Good And Evil In Mary Shelley's Frankenstein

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All literature has an underlying message of a constant battle between the forces of good and the forces of evil. Mary Shelley’s Frankenstein is no different. The forces of supposed good and evil come to clash with the persistent battle between Dr. Frankenstein and his monster. This conflict between the two forces can be seen to represent the forces of God and Lucifer (or the Devil), as both the literary and religious characters share a number of characteristics. Mary Shelley, in Frankenstein uses symbolism and allusions to portray Dr. Frankenstein and the monster as God and the Devil, leading to their constant battle between good and evil.
The historical context of the novel helps to develop the characters and their personalities. Frankenstein,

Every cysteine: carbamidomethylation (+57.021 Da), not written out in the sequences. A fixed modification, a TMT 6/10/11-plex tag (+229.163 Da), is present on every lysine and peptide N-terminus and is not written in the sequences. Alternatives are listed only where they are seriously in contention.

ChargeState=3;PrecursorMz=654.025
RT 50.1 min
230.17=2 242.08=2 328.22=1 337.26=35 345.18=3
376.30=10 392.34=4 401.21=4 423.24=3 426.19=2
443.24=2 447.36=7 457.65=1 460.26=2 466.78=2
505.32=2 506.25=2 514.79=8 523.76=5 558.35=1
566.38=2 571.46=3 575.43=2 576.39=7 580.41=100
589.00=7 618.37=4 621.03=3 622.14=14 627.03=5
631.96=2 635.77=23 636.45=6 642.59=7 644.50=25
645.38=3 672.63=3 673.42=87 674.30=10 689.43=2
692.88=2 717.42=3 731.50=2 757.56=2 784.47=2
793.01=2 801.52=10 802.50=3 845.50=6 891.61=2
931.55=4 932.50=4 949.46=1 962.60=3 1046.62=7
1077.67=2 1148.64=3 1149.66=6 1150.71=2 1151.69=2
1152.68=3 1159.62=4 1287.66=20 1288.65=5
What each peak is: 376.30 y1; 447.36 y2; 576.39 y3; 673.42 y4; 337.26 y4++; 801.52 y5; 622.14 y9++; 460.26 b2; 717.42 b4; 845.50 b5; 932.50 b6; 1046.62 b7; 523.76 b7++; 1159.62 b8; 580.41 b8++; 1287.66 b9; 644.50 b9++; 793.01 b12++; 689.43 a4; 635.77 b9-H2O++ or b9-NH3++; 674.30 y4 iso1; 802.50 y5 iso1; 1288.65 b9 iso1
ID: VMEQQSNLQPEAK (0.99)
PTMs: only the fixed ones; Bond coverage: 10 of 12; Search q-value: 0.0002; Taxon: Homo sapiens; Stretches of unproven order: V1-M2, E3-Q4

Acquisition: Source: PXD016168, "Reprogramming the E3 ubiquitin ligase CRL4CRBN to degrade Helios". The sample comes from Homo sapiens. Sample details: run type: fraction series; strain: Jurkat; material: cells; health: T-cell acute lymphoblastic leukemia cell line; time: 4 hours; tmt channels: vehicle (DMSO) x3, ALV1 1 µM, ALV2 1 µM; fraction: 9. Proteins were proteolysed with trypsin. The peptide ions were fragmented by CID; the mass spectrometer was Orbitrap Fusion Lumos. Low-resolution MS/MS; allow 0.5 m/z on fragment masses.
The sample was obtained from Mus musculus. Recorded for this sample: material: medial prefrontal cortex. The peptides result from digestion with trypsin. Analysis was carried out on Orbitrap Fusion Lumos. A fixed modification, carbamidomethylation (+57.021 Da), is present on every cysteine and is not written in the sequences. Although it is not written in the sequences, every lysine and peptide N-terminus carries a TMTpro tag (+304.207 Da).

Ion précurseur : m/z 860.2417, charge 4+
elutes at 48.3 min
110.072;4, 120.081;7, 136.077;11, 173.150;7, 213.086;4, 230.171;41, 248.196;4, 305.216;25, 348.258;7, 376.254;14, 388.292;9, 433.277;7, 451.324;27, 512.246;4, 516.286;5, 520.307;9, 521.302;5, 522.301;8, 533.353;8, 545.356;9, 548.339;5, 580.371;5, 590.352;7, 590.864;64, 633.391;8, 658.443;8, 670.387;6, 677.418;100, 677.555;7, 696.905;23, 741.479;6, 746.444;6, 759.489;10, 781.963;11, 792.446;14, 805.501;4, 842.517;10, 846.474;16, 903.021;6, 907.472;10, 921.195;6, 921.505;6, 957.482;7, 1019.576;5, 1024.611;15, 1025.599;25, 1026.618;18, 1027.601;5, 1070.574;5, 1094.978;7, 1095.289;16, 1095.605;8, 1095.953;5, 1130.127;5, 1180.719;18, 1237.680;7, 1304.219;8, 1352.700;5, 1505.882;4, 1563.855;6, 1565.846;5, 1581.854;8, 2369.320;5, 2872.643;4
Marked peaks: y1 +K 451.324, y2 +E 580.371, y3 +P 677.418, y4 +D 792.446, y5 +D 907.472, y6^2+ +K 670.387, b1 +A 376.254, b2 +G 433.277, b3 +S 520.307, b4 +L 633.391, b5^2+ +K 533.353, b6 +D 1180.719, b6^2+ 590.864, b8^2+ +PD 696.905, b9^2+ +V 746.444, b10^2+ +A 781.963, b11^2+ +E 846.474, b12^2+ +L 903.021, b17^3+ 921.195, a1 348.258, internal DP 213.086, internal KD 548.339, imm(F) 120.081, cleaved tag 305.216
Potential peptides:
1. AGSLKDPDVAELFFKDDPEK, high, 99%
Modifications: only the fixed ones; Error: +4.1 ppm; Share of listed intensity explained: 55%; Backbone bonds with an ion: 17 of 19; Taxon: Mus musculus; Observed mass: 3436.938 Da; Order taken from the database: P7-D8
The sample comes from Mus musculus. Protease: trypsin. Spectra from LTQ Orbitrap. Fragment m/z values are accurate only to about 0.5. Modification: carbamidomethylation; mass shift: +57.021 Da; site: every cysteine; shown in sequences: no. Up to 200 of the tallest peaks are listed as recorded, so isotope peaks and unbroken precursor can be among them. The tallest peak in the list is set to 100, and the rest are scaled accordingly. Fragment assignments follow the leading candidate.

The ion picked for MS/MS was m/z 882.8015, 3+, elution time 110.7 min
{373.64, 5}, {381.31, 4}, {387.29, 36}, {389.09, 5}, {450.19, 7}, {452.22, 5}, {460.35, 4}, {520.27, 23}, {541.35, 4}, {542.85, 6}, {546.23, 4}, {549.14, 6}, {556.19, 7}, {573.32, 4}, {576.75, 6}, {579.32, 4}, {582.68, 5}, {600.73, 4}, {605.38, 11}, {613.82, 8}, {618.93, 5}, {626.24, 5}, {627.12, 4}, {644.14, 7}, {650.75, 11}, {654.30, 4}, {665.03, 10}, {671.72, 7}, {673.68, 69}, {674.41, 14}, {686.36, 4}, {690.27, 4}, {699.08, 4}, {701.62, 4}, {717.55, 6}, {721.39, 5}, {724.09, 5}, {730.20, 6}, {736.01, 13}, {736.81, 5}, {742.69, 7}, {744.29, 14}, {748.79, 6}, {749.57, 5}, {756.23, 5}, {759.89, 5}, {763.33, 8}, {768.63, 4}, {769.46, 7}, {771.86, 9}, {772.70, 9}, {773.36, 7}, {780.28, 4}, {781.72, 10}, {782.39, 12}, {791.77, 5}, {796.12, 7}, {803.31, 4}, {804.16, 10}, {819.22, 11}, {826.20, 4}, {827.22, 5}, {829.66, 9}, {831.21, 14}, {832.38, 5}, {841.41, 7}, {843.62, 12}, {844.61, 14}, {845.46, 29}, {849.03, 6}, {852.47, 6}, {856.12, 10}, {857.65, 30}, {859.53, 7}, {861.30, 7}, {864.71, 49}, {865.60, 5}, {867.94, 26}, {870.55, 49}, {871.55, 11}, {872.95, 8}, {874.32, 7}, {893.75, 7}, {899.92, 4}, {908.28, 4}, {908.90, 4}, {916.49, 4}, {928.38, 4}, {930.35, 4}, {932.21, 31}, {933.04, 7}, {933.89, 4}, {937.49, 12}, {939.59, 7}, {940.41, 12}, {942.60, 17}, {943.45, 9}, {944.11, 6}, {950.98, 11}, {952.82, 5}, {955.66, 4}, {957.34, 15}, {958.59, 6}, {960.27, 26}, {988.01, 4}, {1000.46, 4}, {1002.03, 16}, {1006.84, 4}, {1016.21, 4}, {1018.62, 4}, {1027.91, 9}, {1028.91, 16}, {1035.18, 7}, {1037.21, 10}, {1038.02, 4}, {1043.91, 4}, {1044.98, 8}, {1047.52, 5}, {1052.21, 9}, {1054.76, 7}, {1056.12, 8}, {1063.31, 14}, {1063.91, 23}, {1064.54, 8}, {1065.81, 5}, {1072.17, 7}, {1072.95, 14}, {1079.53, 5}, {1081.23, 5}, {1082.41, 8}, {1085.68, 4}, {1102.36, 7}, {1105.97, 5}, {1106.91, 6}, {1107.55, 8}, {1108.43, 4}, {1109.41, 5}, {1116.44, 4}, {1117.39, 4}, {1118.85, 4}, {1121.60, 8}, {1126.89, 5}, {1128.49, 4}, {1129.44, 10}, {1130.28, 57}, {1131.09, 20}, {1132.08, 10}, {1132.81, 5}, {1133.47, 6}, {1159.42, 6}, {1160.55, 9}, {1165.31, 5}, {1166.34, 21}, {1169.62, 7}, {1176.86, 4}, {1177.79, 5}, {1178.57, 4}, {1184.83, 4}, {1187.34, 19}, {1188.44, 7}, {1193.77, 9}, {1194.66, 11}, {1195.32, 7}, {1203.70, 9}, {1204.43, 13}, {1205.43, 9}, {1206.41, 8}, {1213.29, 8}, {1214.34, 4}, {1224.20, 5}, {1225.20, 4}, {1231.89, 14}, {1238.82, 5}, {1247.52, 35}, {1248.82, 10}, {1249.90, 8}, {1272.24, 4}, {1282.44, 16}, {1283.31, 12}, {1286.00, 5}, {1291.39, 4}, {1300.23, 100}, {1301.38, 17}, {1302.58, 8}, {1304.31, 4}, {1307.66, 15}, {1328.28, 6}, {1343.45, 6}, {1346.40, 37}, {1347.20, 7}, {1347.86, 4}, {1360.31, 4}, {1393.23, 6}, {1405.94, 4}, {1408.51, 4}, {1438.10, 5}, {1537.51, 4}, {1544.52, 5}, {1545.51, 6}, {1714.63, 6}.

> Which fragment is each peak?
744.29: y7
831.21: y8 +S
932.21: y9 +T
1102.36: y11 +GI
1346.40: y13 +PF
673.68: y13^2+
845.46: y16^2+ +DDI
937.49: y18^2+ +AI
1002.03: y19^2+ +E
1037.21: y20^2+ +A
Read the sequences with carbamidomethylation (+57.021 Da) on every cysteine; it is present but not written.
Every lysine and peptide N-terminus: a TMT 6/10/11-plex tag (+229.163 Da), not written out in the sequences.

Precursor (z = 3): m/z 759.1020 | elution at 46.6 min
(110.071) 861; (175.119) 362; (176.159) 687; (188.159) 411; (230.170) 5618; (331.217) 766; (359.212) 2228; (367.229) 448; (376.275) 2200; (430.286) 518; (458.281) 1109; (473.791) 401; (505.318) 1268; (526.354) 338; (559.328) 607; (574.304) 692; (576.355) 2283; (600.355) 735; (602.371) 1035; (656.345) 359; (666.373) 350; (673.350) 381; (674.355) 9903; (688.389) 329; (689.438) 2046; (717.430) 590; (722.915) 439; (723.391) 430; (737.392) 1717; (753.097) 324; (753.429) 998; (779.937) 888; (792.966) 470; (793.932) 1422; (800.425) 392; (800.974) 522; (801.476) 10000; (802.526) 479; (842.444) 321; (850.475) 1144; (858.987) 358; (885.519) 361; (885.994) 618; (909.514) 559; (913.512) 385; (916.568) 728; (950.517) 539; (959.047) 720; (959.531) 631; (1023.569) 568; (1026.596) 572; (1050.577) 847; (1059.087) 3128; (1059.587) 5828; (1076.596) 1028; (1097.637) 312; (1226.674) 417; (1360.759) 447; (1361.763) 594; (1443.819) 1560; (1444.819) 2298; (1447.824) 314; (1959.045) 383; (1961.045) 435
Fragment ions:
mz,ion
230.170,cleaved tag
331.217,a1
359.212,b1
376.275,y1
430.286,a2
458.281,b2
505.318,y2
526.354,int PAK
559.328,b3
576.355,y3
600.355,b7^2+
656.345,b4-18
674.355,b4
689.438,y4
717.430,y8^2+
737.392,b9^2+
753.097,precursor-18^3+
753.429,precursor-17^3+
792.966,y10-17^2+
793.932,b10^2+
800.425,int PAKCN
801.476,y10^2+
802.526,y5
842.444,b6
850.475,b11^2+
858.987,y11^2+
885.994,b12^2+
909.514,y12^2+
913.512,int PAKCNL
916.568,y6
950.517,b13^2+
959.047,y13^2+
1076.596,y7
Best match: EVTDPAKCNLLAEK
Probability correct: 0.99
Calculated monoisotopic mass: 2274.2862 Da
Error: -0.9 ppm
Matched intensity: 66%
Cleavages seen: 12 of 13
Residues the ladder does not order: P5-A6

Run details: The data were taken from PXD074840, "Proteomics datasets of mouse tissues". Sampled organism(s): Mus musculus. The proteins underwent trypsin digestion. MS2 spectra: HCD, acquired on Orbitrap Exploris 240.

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The characterization of the monster shows that the creator of the monster wants to, “transform society in an image of his own determination,” (Batchelor). This is the same situation as in the Bible, where God wishes to create a man of his image, and thus creates Adam. Just as Adam was not a perfect representative of what God had wished to create, the monster is not a perfect resemblance of the image that Frankenstein wished to create. Allusions to Greek mythology help to develop the idea of good versus evil, such as, “The same Prometheus who is taken as an analogue of the crucified Christ is regarded also as a type of Lucifer, a son of light justly cash out by an offended heaven,” (Bloom). The Prometheus, being Frankenstein, also can be interpreted to be the monster, separating the Christ and Lucifer in his character. When looking at all of the actions that the monster takes, he seems more human, in a combination of good and evil. The entire novel is built off of enhanced sympathy, which “produces the novel’s carefully-structured pattern of three narrative levels framed by Walton’s epistolary voice,” (Britton). The sympathy helps to show the blending of good and evil, similar to yin and yang, with a small amount of each in the other. The conflict between good and evil in the novel can be seen not just in the actual conflict between Frankenstein and the monster, but within the character’s personalities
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